Our ancestors lived as gatherers and hunters, with gathering far more important than hunting. The old image of man the hunter striding confidently out onto the African veldt is a myth. Only a small proportion of the food eaten by today's hunter-gatherers comes from animals hunted by the men; most comes from gathering done mainly by women. The exceptions are the hunter-gatherers of the plant-poor Arctic regions. Hominids and early Homo sapiens obtained small amounts of meat more by scavenging the kills left by more effective predators like big cats than by hunting for themselves. Big game hunting, as opposed to scavenging, may date back only some 70,000 to 90,000 years.
In hunter-gatherer cultures, human beings do not see themselves as separate from other animals but as intimately interconnected. The specialists in communication with the nonhuman world are shamans, and through their guardian spirits or power animals, shamans connect themselves with the powers of animals. There is a mysterious solidarity between people and animals. Shamans experience themselves as being guided by animals or as changing into animals, understanding their language, and sharing in their prescience and occult powers.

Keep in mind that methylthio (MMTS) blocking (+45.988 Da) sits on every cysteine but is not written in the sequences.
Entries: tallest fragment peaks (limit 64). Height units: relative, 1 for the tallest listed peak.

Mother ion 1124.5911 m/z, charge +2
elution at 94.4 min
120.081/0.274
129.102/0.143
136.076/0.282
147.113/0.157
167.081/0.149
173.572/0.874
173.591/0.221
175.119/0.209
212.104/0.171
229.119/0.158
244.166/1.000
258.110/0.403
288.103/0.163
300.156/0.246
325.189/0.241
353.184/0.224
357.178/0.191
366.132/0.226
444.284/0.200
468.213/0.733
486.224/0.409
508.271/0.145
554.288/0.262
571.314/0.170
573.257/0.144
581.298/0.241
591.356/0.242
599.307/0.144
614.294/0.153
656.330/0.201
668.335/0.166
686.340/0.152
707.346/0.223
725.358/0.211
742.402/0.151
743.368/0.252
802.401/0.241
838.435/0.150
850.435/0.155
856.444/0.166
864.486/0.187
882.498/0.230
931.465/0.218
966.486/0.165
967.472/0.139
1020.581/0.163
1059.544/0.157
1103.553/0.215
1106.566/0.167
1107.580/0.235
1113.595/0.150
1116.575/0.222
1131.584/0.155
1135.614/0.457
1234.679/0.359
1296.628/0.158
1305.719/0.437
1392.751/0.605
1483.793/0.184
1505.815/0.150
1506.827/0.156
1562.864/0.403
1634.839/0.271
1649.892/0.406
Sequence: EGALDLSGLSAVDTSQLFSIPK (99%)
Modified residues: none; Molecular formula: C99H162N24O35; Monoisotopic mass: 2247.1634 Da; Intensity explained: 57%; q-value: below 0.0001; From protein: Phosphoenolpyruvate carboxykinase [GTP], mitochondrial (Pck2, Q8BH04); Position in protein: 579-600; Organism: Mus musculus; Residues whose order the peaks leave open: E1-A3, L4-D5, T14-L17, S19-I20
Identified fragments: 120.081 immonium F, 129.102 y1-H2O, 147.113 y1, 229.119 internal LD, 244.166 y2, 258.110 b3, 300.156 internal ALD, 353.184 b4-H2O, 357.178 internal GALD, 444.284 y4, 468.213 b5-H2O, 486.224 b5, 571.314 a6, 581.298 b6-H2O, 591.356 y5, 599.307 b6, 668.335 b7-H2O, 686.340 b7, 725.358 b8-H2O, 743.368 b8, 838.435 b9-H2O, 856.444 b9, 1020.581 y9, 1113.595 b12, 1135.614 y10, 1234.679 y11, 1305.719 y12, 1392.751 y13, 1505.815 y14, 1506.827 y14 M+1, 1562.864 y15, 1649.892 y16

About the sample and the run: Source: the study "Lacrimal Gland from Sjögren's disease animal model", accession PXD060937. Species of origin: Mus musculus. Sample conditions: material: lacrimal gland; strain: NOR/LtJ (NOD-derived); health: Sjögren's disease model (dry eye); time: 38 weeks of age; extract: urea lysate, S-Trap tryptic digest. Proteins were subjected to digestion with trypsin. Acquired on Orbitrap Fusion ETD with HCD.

The earliest domesticated dogs
The first animals to be domesticated were dogs. Their ancestors, wolves, hunted in packs, just as men hunted, and from an early stage dogs were used in hunting as well as for guarding human settlements. Their domestication predated the development of agriculture.
The conventional view is the domestication of wolves began between 10,000 and 20,000 years ago. But recent evidence from the study of DNA in dogs and wolves points to a far earlier date for the first transformation of wolf to dog, over 100,000 years ago. This new evidence also suggests that wolves were domesticated several times, not just once, and that dogs have continued to crossbreed with wild wolves.